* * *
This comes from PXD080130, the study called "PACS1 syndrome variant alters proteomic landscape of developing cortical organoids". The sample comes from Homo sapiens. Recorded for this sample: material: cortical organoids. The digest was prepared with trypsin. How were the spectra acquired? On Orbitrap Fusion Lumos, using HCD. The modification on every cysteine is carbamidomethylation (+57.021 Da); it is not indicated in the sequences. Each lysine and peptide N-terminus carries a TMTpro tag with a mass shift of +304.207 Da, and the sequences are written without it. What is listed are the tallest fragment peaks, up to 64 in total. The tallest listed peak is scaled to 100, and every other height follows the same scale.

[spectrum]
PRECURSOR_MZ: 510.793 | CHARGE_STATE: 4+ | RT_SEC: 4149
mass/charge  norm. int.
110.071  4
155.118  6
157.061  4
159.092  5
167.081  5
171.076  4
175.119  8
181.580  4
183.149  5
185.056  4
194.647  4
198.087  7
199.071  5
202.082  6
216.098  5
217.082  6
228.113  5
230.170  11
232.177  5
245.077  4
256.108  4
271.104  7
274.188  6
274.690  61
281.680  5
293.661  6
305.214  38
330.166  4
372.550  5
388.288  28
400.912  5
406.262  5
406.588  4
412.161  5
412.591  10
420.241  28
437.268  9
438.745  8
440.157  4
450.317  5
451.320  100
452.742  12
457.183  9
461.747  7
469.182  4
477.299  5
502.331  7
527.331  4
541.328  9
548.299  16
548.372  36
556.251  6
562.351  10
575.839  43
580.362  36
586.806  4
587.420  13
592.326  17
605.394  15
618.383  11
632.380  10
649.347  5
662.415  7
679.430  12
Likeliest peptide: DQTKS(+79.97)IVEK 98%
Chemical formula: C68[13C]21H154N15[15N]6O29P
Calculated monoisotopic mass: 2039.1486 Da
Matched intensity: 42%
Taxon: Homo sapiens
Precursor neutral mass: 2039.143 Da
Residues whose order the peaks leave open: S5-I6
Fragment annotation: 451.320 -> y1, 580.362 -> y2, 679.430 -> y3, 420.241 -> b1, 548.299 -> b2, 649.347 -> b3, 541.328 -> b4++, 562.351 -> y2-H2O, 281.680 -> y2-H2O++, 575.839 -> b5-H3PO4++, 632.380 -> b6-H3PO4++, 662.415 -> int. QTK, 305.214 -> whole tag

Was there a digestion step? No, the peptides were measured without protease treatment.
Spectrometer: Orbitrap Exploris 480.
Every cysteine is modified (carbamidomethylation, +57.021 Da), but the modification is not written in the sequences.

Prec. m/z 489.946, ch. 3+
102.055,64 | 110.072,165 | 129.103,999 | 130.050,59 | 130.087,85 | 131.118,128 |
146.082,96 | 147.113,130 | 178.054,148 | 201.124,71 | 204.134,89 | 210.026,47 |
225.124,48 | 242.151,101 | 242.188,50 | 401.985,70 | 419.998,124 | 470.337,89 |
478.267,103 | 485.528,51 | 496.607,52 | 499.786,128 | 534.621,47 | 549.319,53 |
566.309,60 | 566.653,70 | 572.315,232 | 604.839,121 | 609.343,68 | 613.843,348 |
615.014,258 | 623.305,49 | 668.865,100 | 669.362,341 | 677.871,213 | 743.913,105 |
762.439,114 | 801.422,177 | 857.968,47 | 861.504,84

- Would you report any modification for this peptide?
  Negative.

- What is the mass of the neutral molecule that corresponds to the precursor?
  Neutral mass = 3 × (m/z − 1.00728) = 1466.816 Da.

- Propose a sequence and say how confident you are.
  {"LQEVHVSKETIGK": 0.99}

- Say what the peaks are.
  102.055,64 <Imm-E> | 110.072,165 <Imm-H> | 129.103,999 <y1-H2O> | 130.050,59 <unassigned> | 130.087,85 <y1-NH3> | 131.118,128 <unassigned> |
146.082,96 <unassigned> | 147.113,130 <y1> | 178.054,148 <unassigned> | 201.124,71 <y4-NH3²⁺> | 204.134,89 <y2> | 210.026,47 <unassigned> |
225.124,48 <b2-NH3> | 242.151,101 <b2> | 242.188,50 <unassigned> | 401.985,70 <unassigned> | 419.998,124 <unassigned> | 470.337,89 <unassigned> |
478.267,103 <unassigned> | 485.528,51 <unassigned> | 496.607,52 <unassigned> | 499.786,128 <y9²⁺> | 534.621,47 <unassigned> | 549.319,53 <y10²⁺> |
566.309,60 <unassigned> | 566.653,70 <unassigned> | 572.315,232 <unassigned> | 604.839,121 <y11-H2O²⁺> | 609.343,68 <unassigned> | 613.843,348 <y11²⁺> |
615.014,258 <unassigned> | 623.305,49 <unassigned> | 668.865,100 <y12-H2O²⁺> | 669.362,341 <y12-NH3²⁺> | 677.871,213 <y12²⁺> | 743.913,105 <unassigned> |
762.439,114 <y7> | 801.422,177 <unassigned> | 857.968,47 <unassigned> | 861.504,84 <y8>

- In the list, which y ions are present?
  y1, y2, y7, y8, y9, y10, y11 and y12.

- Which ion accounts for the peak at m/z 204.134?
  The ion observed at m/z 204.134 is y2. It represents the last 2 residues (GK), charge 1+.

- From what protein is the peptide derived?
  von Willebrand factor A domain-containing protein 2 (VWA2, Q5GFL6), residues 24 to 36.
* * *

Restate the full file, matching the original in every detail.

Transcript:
This comes from PXD080130, the study called "PACS1 syndrome variant alters proteomic landscape of developing cortical organoids". The sample comes from Homo sapiens. Recorded for this sample: material: cortical organoids. The digest was prepared with trypsin. How were the spectra acquired? On Orbitrap Fusion Lumos, using HCD. The modification on every cysteine is carbamidomethylation (+57.021 Da); it is not indicated in the sequences. Each lysine and peptide N-terminus carries a TMTpro tag with a mass shift of +304.207 Da, and the sequences are written without it. What is listed are the tallest fragment peaks, up to 64 in total. The tallest listed peak is scaled to 100, and every other height follows the same scale.

[spectrum]
PRECURSOR_MZ: 510.793 | CHARGE_STATE: 4+ | RT_SEC: 4149
mass/charge  norm. int.
110.071  4
155.118  6
157.061  4
159.092  5
167.081  5
171.076  4
175.119  8
181.580  4
183.149  5
185.056  4
194.647  4
198.087  7
199.071  5
202.082  6
216.098  5
217.082  6
228.113  5
230.170  11
232.177  5
245.077  4
256.108  4
271.104  7
274.188  6
274.690  61
281.680  5
293.661  6
305.214  38
330.166  4
372.550  5
388.288  28
400.912  5
406.262  5
406.588  4
412.161  5
412.591  10
420.241  28
437.268  9
438.745  8
440.157  4
450.317  5
451.320  100
452.742  12
457.183  9
461.747  7
469.182  4
477.299  5
502.331  7
527.331  4
541.328  9
548.299  16
548.372  36
556.251  6
562.351  10
575.839  43
580.362  36
586.806  4
587.420  13
592.326  17
605.394  15
618.383  11
632.380  10
649.347  5
662.415  7
679.430  12
Likeliest peptide: DQTKS(+79.97)IVEK 98%
Chemical formula: C68[13C]21H154N15[15N]6O29P
Calculated monoisotopic mass: 2039.1486 Da
Matched intensity: 42%
Taxon: Homo sapiens
Precursor neutral mass: 2039.143 Da
Residues whose order the peaks leave open: S5-I6
Fragment annotation: 451.320 -> y1, 580.362 -> y2, 679.430 -> y3, 420.241 -> b1, 548.299 -> b2, 649.347 -> b3, 541.328 -> b4++, 562.351 -> y2-H2O, 281.680 -> y2-H2O++, 575.839 -> b5-H3PO4++, 632.380 -> b6-H3PO4++, 662.415 -> int. QTK, 305.214 -> whole tag

Was there a digestion step? No, the peptides were measured without protease treatment.
Spectrometer: Orbitrap Exploris 480.
Every cysteine is modified (carbamidomethylation, +57.021 Da), but the modification is not written in the sequences.

Prec. m/z 489.946, ch. 3+
102.055,64 | 110.072,165 | 129.103,999 | 130.050,59 | 130.087,85 | 131.118,128 |
146.082,96 | 147.113,130 | 178.054,148 | 201.124,71 | 204.134,89 | 210.026,47 |
225.124,48 | 242.151,101 | 242.188,50 | 401.985,70 | 419.998,124 | 470.337,89 |
478.267,103 | 485.528,51 | 496.607,52 | 499.786,128 | 534.621,47 | 549.319,53 |
566.309,60 | 566.653,70 | 572.315,232 | 604.839,121 | 609.343,68 | 613.843,348 |
615.014,258 | 623.305,49 | 668.865,100 | 669.362,341 | 677.871,213 | 743.913,105 |
762.439,114 | 801.422,177 | 857.968,47 | 861.504,84

- Would you report any modification for this peptide?
  Negative.

- What is the mass of the neutral molecule that corresponds to the precursor?
  Neutral mass = 3 × (m/z − 1.00728) = 1466.816 Da.

- Propose a sequence and say how confident you are.
  {"LQEVHVSKETIGK": 0.99}

- Say what the peaks are.
  102.055,64 <Imm-E> | 110.072,165 <Imm-H> | 129.103,999 <y1-H2O> | 130.050,59 <unassigned> | 130.087,85 <y1-NH3> | 131.118,128 <unassigned> |
146.082,96 <unassigned> | 147.113,130 <y1> | 178.054,148 <unassigned> | 201.124,71 <y4-NH3²⁺> | 204.134,89 <y2> | 210.026,47 <unassigned> |
225.124,48 <b2-NH3> | 242.151,101 <b2> | 242.188,50 <unassigned> | 401.985,70 <unassigned> | 419.998,124 <unassigned> | 470.337,89 <unassigned> |
478.267,103 <unassigned> | 485.528,51 <unassigned> | 496.607,52 <unassigned> | 499.786,128 <y9²⁺> | 534.621,47 <unassigned> | 549.319,53 <y10²⁺> |
566.309,60 <unassigned> | 566.653,70 <unassigned> | 572.315,232 <unassigned> | 604.839,121 <y11-H2O²⁺> | 609.343,68 <unassigned> | 613.843,348 <y11²⁺> |
615.014,258 <unassigned> | 623.305,49 <unassigned> | 668.865,100 <y12-H2O²⁺> | 669.362,341 <y12-NH3²⁺> | 677.871,213 <y12²⁺> | 743.913,105 <unassigned> |
762.439,114 <y7> | 801.422,177 <unassigned> | 857.968,47 <unassigned> | 861.504,84 <y8>

- In the list, which y ions are present?
  y1, y2, y7, y8, y9, y10, y11 and y12.

- Which ion accounts for the peak at m/z 204.134?
  The ion observed at m/z 204.134 is y2. It represents the last 2 residues (GK), charge 1+.

- From what protein is the peptide derived?
  von Willebrand factor A domain-containing protein 2 (VWA2, Q5GFL6), residues 24 to 36.